They were on sale. A pack of five wieners and a pack of five hot dog buns for $5, down from the usual price of $5.50.
Although that’s a saving of only 50 cents, we’re thinking of buying a car and with the new registration taxes and loan restrictions, every bit helps.
But I said no to the Ikea wieners – and it wasn’t because of the horse meat scandal.
In Europe, “indications” of horse meat have been confirmed in Ikea meatballs and wiener sausages, which were withdrawn from stores. It’s enough to turn you into Morrissey.
And trust me, you don’t want to turn into Morrissey (who is famously anti-meat) because you’ll get sick of people asking you when the Smiths are going to reunite and you’ll get into ridiculous feuds with American talk show hosts over duck hunting.
To be honest, I don’t know what kind of meat is supposed to be in Ikea meat products, but apparently, Seabiscuit is a no-no.
It seems no one is actually hungry enough to eat a horse.
In China, the Swedish company tried to allay horse meat fears by releasing a statement that its meatballs there aren’t from Europe but are produced in China.
Now customers in China are upset to learn that the Swedish meatballs aren’t actually from Sweden. Wait till they find out there isn’t any dog in the hot dogs either.
In Hong Kong, the Wall Street Journal reported that “consumers are typically willing to eat just about anything but have found the idea of eating horse-tainted Bolognese just a bit too hard to swallow”. Who knew the Wall Street Journal could be funny?
Here in Singapore, Ikea has stopped selling its meatballs as a “precautionary measure”, pending results from DNA testing. The company said the meat in its Singapore meatballs are from Australia and Brazil.
In a separate statement regarding its Singapore wieners, Ikea said the sausages “contain only chicken sourced and produced locally”.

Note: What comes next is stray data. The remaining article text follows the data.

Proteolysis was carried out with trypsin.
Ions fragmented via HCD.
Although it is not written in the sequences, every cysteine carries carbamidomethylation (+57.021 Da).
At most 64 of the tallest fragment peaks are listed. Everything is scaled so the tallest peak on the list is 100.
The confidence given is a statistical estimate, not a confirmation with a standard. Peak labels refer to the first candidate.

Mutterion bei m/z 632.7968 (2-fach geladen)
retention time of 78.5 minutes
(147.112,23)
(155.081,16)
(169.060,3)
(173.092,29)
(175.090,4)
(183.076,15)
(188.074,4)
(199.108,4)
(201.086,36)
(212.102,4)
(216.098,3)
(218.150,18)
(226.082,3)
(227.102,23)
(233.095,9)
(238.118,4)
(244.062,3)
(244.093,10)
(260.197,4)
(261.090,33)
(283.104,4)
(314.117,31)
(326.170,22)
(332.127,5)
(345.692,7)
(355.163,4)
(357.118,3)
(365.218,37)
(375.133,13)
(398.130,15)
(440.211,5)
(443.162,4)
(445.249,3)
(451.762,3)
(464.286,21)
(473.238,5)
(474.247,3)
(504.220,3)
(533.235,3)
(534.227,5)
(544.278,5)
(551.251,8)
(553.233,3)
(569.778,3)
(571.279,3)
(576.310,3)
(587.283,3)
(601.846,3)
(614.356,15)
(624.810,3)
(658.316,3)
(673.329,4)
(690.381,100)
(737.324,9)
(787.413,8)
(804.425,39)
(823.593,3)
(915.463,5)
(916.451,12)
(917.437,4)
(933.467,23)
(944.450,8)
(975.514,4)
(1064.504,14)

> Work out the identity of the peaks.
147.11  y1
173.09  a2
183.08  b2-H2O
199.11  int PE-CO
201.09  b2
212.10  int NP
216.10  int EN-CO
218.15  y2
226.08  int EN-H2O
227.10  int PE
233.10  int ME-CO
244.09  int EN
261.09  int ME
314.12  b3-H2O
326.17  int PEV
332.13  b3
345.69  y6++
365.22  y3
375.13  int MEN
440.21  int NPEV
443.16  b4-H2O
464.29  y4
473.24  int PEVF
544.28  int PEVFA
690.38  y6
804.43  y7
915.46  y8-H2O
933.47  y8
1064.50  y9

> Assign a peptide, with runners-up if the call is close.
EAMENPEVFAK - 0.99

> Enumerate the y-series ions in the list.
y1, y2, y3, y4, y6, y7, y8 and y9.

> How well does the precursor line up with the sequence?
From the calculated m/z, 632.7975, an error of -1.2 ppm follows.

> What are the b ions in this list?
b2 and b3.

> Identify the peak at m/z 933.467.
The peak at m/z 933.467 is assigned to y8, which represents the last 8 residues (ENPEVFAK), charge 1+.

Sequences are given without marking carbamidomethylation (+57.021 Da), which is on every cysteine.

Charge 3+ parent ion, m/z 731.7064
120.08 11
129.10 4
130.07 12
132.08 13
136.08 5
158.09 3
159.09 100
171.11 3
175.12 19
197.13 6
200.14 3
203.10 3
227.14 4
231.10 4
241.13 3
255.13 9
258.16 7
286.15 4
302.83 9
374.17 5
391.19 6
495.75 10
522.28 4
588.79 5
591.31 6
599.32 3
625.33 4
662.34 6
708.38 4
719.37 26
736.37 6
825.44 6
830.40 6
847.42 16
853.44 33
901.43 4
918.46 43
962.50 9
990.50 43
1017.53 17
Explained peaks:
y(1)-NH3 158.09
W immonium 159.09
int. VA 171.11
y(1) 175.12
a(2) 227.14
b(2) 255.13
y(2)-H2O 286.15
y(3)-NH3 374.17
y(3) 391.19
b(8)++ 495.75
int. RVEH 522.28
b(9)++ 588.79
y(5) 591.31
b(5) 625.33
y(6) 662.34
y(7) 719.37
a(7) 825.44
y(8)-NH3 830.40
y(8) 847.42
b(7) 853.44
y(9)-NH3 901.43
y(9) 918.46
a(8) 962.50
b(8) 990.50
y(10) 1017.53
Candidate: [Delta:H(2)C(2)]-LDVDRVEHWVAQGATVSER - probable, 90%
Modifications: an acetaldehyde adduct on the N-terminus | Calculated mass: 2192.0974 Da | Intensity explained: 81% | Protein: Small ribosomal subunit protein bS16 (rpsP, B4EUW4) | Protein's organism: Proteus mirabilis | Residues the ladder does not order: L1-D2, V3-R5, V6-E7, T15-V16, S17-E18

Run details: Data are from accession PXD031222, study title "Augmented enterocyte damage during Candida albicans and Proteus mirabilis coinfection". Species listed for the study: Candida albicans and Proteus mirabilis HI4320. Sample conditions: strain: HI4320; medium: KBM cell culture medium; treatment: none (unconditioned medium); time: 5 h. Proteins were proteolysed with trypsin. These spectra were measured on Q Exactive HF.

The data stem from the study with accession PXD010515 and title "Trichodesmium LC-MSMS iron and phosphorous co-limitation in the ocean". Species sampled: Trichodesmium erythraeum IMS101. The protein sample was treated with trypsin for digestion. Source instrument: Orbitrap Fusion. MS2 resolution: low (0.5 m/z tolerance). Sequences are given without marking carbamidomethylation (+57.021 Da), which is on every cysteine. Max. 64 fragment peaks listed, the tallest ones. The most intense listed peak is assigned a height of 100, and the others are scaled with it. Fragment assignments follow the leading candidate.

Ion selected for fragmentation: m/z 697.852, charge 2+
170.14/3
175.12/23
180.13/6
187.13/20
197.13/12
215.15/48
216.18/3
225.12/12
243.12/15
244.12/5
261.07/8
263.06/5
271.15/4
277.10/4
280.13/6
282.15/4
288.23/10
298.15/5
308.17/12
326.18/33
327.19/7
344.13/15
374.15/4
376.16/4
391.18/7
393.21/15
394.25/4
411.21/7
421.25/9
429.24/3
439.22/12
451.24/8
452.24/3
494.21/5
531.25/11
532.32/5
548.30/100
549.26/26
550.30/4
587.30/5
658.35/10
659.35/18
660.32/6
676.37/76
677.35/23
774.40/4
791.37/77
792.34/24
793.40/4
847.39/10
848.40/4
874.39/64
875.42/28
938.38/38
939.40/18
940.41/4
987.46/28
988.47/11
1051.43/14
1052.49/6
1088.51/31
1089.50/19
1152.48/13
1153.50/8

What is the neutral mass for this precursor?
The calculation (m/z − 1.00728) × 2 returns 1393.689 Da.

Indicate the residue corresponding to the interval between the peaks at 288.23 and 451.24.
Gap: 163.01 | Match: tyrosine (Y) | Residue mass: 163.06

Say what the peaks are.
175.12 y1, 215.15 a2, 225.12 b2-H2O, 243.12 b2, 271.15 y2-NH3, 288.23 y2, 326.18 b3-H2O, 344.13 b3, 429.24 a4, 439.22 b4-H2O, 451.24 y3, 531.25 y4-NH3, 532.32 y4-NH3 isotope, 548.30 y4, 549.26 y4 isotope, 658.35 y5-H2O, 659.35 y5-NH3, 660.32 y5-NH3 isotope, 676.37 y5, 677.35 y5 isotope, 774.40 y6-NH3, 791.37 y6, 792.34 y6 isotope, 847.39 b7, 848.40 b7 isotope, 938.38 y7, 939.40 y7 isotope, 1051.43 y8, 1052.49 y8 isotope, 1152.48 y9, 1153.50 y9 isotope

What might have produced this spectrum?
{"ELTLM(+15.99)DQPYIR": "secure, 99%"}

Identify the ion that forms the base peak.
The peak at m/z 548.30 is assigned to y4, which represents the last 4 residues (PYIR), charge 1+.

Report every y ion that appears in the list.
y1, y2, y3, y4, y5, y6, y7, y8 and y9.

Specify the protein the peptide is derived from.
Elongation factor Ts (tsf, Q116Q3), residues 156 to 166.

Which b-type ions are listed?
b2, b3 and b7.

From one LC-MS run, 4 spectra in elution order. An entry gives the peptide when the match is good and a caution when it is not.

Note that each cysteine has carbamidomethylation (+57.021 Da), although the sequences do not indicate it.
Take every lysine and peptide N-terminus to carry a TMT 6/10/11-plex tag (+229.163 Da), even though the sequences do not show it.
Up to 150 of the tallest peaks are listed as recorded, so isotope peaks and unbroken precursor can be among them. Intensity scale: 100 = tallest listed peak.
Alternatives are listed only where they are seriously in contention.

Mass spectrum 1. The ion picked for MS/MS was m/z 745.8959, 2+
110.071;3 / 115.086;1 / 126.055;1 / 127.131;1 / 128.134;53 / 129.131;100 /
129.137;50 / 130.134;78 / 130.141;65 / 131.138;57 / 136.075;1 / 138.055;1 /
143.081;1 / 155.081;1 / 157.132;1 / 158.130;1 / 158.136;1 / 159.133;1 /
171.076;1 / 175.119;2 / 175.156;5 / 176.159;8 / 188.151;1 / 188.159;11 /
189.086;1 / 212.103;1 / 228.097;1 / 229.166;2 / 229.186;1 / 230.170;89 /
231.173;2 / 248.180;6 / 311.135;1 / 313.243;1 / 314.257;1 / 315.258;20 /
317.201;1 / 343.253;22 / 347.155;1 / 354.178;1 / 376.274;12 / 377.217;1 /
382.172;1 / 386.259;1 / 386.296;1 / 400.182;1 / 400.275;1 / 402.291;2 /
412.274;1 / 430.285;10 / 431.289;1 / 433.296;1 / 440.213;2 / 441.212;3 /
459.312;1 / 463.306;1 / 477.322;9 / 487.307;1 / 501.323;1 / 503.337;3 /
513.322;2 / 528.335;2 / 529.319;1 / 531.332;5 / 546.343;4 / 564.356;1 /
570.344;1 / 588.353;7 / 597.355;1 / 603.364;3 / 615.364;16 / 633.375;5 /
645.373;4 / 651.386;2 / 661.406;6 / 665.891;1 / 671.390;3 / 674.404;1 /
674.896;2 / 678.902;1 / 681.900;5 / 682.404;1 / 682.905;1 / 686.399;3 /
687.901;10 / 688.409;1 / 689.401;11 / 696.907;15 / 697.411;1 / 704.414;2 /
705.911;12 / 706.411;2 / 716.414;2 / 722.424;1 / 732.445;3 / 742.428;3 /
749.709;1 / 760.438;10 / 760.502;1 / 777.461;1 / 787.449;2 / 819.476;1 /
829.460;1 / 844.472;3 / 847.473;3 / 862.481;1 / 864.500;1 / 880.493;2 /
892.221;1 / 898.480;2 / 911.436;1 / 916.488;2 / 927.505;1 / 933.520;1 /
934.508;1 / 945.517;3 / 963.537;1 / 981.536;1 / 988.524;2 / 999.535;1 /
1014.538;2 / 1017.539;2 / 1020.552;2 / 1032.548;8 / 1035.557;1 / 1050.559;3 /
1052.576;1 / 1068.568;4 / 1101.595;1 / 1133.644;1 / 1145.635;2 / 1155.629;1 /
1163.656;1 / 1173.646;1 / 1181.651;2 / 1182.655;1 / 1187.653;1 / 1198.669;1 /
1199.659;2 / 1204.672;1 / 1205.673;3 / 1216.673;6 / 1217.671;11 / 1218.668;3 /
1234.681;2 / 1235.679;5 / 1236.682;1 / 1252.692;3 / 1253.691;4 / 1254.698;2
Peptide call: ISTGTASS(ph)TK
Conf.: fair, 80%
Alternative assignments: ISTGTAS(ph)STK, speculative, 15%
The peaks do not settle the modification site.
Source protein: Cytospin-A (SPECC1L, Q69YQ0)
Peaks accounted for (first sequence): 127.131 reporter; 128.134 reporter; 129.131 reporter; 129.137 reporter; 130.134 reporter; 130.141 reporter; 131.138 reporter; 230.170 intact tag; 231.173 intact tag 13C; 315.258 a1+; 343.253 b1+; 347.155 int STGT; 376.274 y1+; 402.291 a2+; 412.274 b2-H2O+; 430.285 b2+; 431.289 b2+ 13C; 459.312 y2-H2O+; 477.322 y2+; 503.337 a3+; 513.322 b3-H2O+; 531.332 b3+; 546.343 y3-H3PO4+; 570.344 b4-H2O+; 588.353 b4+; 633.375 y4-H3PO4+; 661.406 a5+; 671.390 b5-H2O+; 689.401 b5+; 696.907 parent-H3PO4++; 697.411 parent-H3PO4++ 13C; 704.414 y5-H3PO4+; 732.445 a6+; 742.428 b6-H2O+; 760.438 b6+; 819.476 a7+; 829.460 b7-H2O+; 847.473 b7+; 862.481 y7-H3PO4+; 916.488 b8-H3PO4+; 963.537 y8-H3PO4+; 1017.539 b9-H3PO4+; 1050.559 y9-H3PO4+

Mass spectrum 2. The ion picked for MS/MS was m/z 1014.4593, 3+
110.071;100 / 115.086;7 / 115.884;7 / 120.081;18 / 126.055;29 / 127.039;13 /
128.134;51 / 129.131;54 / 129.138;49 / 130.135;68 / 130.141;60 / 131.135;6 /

So unlike the meatballs, the wieners are still on sale in Singapore, which is fortunate as my family prefer wieners to balls anyway. We can still have our sausage party.
Frankly, I think this whole horse meat thing is a bit of an overreaction. Come on, the chemicals in the processed food we eat every day are more harmful.
Or could it all just be an incredibly devious and elaborate publicity stunt by Ikea to promote its other business?
Oh yah, by the way, Ikea also sells furniture.
This may come as a surprise since if you google “Ikea Singapore”, you’ll get a picture of fried chicken wings.
On Wednesday, Ikea Singapore posted this on its Facebook page:
“We’d like to assure you again that the meatballs sold in Ikea Singapore are safe.
“To the tweeple who said they’d be ‘more surprised if wood was discovered in Ikea furniture’, well, here's a black beauty for you.
“The mane material in our Hemnes bookcase is solid pine, saddled with built-in cable management for all of your electronics. Trot into the store to buy it for just $295.”
Ha! “Black beauty”, “mane material”, “saddled”, “trot into the store” – I get it. Horse jokes. Too bad the Year of the Horse is next year.
Never mind the meatballs. Here’s a bookcase.
Then I noticed another piece of news about Ikea which was overshadowed by the horse meat scare.
On Wednesday as well, a former Ikea food services manager was sentenced to 98 weeks in jail for accepting $2.3 million in bribes to favour a supplier of chicken wings to Ikea.
The crime was uncovered in 2009. My wife swears that the Ikea chicken wings haven’t tasted as good since then. Somehow the illicit wings were yummier.
So could all this fuss over the meatballs and wieners be just a sneaky ploy to distract us from the real Ikea food scandal – the less delicious chicken wings?
Well, at least one thing’s for certain. There can’t possibly be any horse meat in chicken wings. Right?
What about the frozen chicken wieners my wife wanted to buy?
Regardless of whether they contain horse meat, I pointed out to my wife that we would still have to cook them whereas we could buy cooked hot dogs for only a buck each from Ikea right there. They even provide the ketchup and mustard.
It just didn’t make economic sense to get the frozen wieners. So we didn’t.
Instead, we bought five hot dogs – cooked.
That’s the kind of savvy consumer I am. Someone should hire me as finance minister. I have more hair.
Oh, and we also bought six chicken wings for $7.50. My wife may insist they’re less tasty than they were four years ago, but they’re still cheaper by the half dozen.
Perhaps someday we’ll get some furniture from Ikea too.
I’m kidding. About a third of my home furniture are from Ikea. They’re made in Sweden, right?
- Published in The New Paper, 3 March 2013
MORE IKEA FOOD SCARE: We did not receive affected almond cake: Ikea Singapore
UPDATE: Ikea to restart selling meatballs